High above the spot where Bertha, the SR 99 tunnel machine, sits idle during a scheduled maintenance stop, workers with Seattle Tunnel Partners and Ballard Marine Construction explained Tuesday what it takes to go deep underground and safely perform inspections and necessary repairs on the hulking machine.
Bertha is currently stopped 120 feet below Spring Street, about a third of the way through its 9,270-foot journey to cut a path for a new highway to replace the Alaskan Way Viaduct.
Crews sent down to perform cleaning and maintenance of Bertha’s cutterhead will encounter hyperbaric conditions, similar to those found in an underwater dive. This pressurized workspace is created when a type of clay, called bentonite, is injected in front of the machine to create a seal to keep out water and soil — and keep in breathable air. Compressed air is introduced to push against the bentonite and counteract ground and water pressure.
Standing in front of bucket of bentonite on Tuesday, just below the location where the elevated viaduct was cut off and redirected some time ago, STP project manager Chris Dixon said the number of “hyperbaric interventions” performed by workers will depend on the condition of the cutterhead.
A maintenance stop in March near Yesler Way lasted about six weeks and workers performed 125 hyperbaric interventions before Bertha eventually moved on and tunneled beneath the viaduct.
“We’re going to start the interventions after the Fourth of July weekend, so Ballard is here getting the equipment ready,” Dixon said at site near South King Street and Alaskan Way. “We don’t know how long this particular stop is going to take until we get in there and see what the extent of the maintenance work is.”
Seven crews of five workers each rotate on a 24-hour basis, accomplishing just a few hours of work each day. According to the Washington State Department of Transportation’s project website, the amount of time that crews can safely work in the conditions varies depending on the pressure. In previous interventions on the project, crews were able to spend up to an hour in the conditions before decompressing and returning to the surface.
The surface site set up by subcontractor Ballard Marine, experts in supporting large and complex tunnel projects, features stacked shipping containers that house the high-tech equipment necessary to create the hyperbaric conditions to which workers will be introduced.
The site mainly serves as a clinic where a worker experiencing symptoms of decompression sickness can be treated. The large medical lock can also sleep up to 10 workers in hyperbaric conditions for up to 28 days if maintenance work demanded more hours. A hyperbaric shuttle can transport them to the pressurized manlock that connects to Bertha and allows access to the excavation chamber.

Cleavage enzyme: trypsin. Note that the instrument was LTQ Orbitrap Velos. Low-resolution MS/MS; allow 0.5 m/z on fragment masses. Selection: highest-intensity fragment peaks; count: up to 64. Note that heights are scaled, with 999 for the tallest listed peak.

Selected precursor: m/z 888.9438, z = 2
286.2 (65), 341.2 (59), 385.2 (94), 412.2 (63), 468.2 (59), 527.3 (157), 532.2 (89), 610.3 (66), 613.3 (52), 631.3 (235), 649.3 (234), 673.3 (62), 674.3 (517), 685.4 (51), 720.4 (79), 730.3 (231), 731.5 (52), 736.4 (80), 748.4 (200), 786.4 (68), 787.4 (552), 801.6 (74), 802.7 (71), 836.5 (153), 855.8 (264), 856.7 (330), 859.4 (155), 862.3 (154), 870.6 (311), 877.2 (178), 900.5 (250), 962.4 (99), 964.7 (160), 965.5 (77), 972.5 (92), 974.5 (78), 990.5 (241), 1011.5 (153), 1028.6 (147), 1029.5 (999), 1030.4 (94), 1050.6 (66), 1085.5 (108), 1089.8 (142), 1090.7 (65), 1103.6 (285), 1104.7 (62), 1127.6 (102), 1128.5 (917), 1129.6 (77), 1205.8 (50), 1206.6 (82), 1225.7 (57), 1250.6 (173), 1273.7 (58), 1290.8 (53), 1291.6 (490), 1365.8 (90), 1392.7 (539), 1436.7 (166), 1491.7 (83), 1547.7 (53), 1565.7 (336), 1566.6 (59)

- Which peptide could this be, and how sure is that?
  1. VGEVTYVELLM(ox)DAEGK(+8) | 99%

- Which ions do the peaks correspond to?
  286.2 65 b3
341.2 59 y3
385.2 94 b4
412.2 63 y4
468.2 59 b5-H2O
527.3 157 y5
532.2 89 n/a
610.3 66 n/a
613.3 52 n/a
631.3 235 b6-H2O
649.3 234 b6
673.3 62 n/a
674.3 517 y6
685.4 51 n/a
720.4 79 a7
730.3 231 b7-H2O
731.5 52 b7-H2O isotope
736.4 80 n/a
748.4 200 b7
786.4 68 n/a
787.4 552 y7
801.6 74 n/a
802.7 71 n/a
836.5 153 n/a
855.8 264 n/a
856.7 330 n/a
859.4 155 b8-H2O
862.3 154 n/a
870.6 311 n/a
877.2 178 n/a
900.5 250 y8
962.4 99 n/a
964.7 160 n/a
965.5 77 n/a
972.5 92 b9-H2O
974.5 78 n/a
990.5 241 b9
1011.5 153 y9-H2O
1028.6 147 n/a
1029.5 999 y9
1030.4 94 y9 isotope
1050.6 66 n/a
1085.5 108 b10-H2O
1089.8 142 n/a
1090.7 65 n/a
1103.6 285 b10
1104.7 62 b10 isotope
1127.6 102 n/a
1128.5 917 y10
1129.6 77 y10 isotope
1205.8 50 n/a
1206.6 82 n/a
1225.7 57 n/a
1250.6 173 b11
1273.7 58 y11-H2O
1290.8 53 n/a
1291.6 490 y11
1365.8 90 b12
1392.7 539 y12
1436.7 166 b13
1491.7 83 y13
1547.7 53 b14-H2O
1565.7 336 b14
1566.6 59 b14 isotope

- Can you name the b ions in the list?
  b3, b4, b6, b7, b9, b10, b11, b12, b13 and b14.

“Because their bodies are acclimated to it when they go into the tunnel they can work up to six hours at a time,” Dixon said of workers coming from the surface chamber. “So if you have three crews doing that you can get 18 hours of work in a day. We haven’t needed to go to that step [on previous stops] because the work hasn’t been that extensive.”
Crews will be working in the upper third of the area occupied by Bertha’s cutterhead. Dixon said cutting tools are checked on both sides of the machine’s “spokes.” A 1/8 rotation is done eight times to access all of the spokes and replace what’s necessary. “Once we complete that whole cycle the maintenance is basically done.”
Justin Costello, a hyperbaric division manager with Ballard Marine, said workers can only enter the site once per day and need at least 18 hours between compressions. He said conditions underground in the work area are hot and humid, but similar to atmospheric pressure.
Workers will likely perform about a half an hour of work at this particular maintenance location. They then return to a manlock attached to the machine to decompress for about an hour and a half. They then leave the manlock and go to a clinic that’s also on the machine where they’re tested and undergo observation for an hour or so. They are free to go when medical evaluation determines they have returned to baseline values established before they entered the work site initially.
WSDOT released two videos on Tuesday which show what the working conditions are like. In one, workers welding a plate as part of a valve replacement last spring wear oxygen masks to protect against fumes.
A second video shows what it’s like to crawl through the hyperbaric chambers to access the workspace.
STP is still evaluating how long the remaining tunneling will take. As Bertha bores through Seattle’s underground, the machine places rings to form the tunnel’s outer wall. So far, 466 of 1,426 rings have been placed. At a pace of about five rings a day and 30 rings a week, there could be 8 months of tunneling ahead before the machine reaches the north portal, Dixon said.
Bertha has passed the lowest point of the tunnel and has completed a 4-percent downgrade from the south portal of the tunnel, Dixon said. The machine is now climbing at 1.6 percent as it proceeds to about Lenora Street. After that, Dixon said the uphill grade changes to 3.6 percent to about Wall Street, and from there to Thomas Street and the end, it will climb at a 4-percent upgrade.
Scheduled maintenance stops also affect the overall pace of the project. Media members assembled for Tuesday’s site tour pressed Dixon repeatedly for timetable estimates.
“It takes as long as it’s going to take,” Dixon said.
Correction: A previous version of this story misspelled the name of STP’s Chris Dixon.